Weeks before, El Paso, a west Texas city that tried to lure tourists with museums instead of golf courses, was declared too dangerous by an operator in Austin to host a prizefight with alcohol vending so near Ciudad Juarez, Chihuahua. There were snipers on the roof at University of Texas El Paso’s football stadium when Chavez Jr. made his ringwalk, after Mayor John Cook sang the national anthem.
The Associated Press did not have a boxing writer in the vicinity. I wrote the Chavez-Lee story for them, with lots of help from a local crime reporter on hand to cover sightings of Joaquin “El Chapo” Guzman Loera’s familiars or misbehaving soldiers. There was none of either, and our crime reporter instead collected vulgar and masculine quotes from Julio Cesar Chavez Sr. about his son’s next opponent, quotes the AP did not use.
The night American Timothy Bradley decisioned Manny Pacquiao to become only the second man to beat the Filipino in 13 years, Bradley was a 28 year-old prizefighter with a record of 29-0, a winner with a spectacular obsidian physique who beat every man he was matched against, occasionally rising from the blue mat to do it. He was an excellent ambassador for the sport, politely asserting he did not feel he robbed Pacquiao or was party to a robbery of Pacquiao, and in so doing committed a sin as yet unpardonable to most: He did not declare Pacquiao the match’s victor and apologize in behalf of the judges.
A fight, the winner of whose rounds three professional scorers did not agree about 50 percent of the time, was declared the clearest victory, for its official loser, by folks universally quick to cite a conclusion reached by the groupthinking employees of a cable network whose fortunes rose and fell with what revenue Pacquiao could generate in a match against Mayweather. For those previously inexperienced with it, the onslaught of drunken outrage that happened across the internet, multiples larger than anything expressed by writers at ringside, was jarring – herd animals risen on their hind legs and hoarse with boasts of objectivity.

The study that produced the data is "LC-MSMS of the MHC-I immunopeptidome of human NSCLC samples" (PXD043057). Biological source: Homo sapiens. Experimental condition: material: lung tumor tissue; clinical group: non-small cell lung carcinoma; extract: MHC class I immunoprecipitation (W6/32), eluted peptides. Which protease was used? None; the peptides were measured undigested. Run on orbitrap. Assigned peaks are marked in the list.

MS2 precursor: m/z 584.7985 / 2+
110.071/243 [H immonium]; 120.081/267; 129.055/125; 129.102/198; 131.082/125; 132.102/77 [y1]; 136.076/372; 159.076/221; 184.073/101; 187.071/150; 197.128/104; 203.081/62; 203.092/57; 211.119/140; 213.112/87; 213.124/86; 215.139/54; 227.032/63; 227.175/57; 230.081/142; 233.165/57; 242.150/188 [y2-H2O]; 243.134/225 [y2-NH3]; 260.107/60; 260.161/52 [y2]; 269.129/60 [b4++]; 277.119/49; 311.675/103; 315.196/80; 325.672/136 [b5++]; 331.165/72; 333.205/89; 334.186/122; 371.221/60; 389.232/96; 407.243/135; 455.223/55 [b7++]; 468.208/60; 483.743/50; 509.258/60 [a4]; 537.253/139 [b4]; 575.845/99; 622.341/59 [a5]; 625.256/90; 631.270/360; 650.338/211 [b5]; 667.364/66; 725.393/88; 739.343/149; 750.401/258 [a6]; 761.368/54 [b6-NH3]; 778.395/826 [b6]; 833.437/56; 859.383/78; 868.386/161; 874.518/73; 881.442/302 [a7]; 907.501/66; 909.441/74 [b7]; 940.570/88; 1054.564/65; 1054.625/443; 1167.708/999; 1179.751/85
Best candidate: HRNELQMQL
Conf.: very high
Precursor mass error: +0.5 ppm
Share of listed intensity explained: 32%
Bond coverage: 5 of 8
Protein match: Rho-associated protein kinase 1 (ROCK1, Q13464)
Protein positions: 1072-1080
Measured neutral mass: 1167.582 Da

El Paso, with a free art museum empty of visitors but full of masterworks – Canaletto, Ribera, Murillo, Zuburan and Van Dyck – was such a pleasant and quiet departure from what Las Vegas had been, underpromising and overdelivering in a manner the Strip could never understand, that answering what few polite emails floated like lovely debris atop a flood of digital spite was an apropos way to pass time in the comfortable lobby of Double Tree El Paso Downtown.
In the opening round of his fight with Chavez Jr. at Sun Bowl that Saturday, Irishman Andy Lee outboxed the Mexican so very easily, following the late Manny Steward’s blueprint so exactly, it was indeed a surprise to see Chavez, who in a preview of his September match with Sergio Martinez did not land a meaningful punch in four minutes, suddenly taunt Lee, plow through his punches, and arrogantly stalk him.
Editor’s note: Part 2 will be posted Wednesday.
Bart Barry can be reached at bart.barrys.email (at) gmail.com